Basic Chord Theory I

This is the first lesson of the series, and will show the basic theory behind major, minor, augmented, and diminished triads. Enjoy!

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Intro: Hello, and welcome to a series of CPDmusic lessons. I had a request to do a lesson on guitar chords, so I decided to write a series on basic chord theory. This is the first lesson of the series, and will show the basic theory behind major, minor, augmented, and diminished triads (triads are three note chords). Enjoy! The Major Triad: Lets start by learning a pretty basic chord, a major triad. In this example, we will construct a C major triad. To start, we would take the root note, in this case C:
E||-------||
B||-------||
G||-------||
D||-------||
A||--3----||
E||-------||
From there, the next note would be a major third from the root note, in this case E:
E||-------||
B||-------||
G||-------||
D||--2----||
A||--3----||
E||-------||
The final note in a major triad is a perfect fifth from the root note. An easier way to remember this, which was suggested in the comments of one of my previous lessons, is to look at all the notes in thirds. So, instead of looking at the third note as a perfect fifth from the root note, we could also look at it as a minor third of the second note. Either way, the final note is G:
E||-------||
B||-------||
G||--0----||
D||--2----||
A||--3----||
E||-------||
And there you have it, a C major triad! Now, there are a few ways to express this triad, as with all chords, in a sort of equation. The most common one would probably be like this: 1 3 5 It may just look like random numbers right now, but really, it is the key to the major triad! Those numbers are in relation to the major scale. Each number represents a note, and the number tells you what notes make up that specific triad. For example, lets use this system with our C major triad. Since our triad is in C, we would compare those numbers to the C major scale, that being C D E F G A B. The first note is the number one, meaning it's the first note or the scale, or C. The second and third notes are the third and fifth notes of the C major scale, or E and G respectively. An important thing to remember is that it is ALWAYS in relation to the major scale, even with minor triads. ALWAYS. Now, to wrap things up, I should probably shed some light onto what this is a major triad. The reason that it is a major triad is because it has major intervals. The major third in the triad is really all that separates it from a minor triad. The Minor Triad: Now, the minor triad only has one note that is slightly changed from the major triad. The minor triad goes like this: 1 b3 5 It has the 1 and the 5 like the major triad, but the 3 is flattened, meaning it is lowered by one semitone. So, lets use this knowledge to construct a C minor triad! First, we will start with C:
E||-------||
B||-------||
G||-------||
D||-------||
A||--3----||
E||-------||
Now, the third note of the C major scale is E. But, in the minor triad, the E is flattened to a Eb:
E||-------||
B||-------||
G||-------||
D||--1----||
A||--3----||
E||-------||
And then finally, we would add the perfect fifth, or 5, to the now completed triad, in this case being G:
E||-------||
B||-------||
G||--0----||
D||--1----||
A||--3----||
E||-------||
So, there is our C minor triad! Pretty easy, eh? Examining it, you will notice that when compared to the C major triad, there is only one note that is different, and only by one semitone. This is how the major and minor triads differ, and the ONLY way. While a major triad is root, MAJOR third, perfect fifth, a minor triad is root, MINOR third, perfect fifth. Do you see the pattern? The Augmented Triad: The next triad we are going to learn is the augmented triad. It also differs from the major triad by only one note. An augmented triad goes like this: 1 3 #5 So, this means we would take the natural first and third note from the major scale, and the sharpened fifth note from the major scale, to make an augmented triad. So, lets use this to construct a C major triad, starting with the root note C:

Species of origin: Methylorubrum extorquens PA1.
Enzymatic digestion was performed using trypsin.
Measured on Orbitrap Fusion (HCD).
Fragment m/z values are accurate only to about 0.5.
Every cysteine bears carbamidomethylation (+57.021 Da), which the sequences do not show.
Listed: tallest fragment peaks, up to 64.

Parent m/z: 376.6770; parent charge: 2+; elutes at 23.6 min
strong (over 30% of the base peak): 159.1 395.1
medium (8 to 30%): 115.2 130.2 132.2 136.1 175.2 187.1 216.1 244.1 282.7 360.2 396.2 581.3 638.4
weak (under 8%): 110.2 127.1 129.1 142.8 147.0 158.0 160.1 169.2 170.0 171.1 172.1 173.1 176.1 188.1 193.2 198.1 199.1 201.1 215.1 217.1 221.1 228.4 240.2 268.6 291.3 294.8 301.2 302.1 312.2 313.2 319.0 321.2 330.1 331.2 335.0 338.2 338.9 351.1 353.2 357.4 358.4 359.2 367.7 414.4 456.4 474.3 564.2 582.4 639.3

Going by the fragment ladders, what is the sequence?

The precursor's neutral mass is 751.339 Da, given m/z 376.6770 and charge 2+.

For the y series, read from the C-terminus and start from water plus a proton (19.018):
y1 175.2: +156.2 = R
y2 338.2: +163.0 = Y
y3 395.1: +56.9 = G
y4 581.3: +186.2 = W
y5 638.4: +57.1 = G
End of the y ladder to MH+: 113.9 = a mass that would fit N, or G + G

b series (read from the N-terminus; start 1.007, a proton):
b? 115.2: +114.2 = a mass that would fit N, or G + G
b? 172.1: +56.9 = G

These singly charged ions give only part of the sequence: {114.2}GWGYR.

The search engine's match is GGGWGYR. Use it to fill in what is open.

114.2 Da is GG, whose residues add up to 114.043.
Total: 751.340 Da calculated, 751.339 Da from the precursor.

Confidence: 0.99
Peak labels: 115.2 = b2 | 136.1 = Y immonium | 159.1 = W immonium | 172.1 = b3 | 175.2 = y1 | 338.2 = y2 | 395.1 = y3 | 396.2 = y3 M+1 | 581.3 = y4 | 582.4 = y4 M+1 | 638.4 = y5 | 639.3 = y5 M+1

E||-------||
B||-------||
G||-------||
D||-------||
A||--3----||
E||-------||
Next, we would add the major third, which would be E:
E||-------||
B||-------||
G||-------||
D||--2----||
A||--3----||
E||-------||
Finally, the fifth note of the C major scale is G. But, the augmented triad has a sharpened fifth, making the last note in the triad G#:
E||-------||
B||-------||
G||--1----||
D||--2----||
A||--3----||
E||-------||
So there is our C augmented triad. The reason this triad is called an augmented triad is because of the augmented fifth. An augmented fifth is a perfect fifth that has been raised by one semitone, that being the #5 in the above numerical sequence. This augmented fifth gives the augmented triad a bit more of a tense sound to it. The Diminished Triad: Now it's time for the final chord of this lesson, the diminished triad. This one is a bit different that the other triads we've learned thus far, as it has two altered notes in comparison to the major triad and scale. The diminished triad goes like this: 1 b3 b5 As you can see, this chord has two flattened notes. So, lets look at how to construct a C diminished triad, once again starting with the root note:
E||-------||
B||-------||
G||-------||
D||-------||
A||-------||
E||--8----||
The reason I put the C on the E string this time is because if we put it on the A string, we wouldn't be able to make the triad, because the b5 has to go on the D string. If we were to play the C on the E string, we would have to add a second C in between the Eb and Gb. (I will get into this in a later lesson). Next, we would add the b3. The third note of the C major scale is E, meaning the b3 in C would be Eb:
E||-------||
B||-------||
G||-------||
D||-------||
A||--6----||
E||--8----||
Finally, we would add the b5, which would be Gb:
E||-------||
B||-------||
G||-------||
D||--4----||
A||--6----||
E||--8----||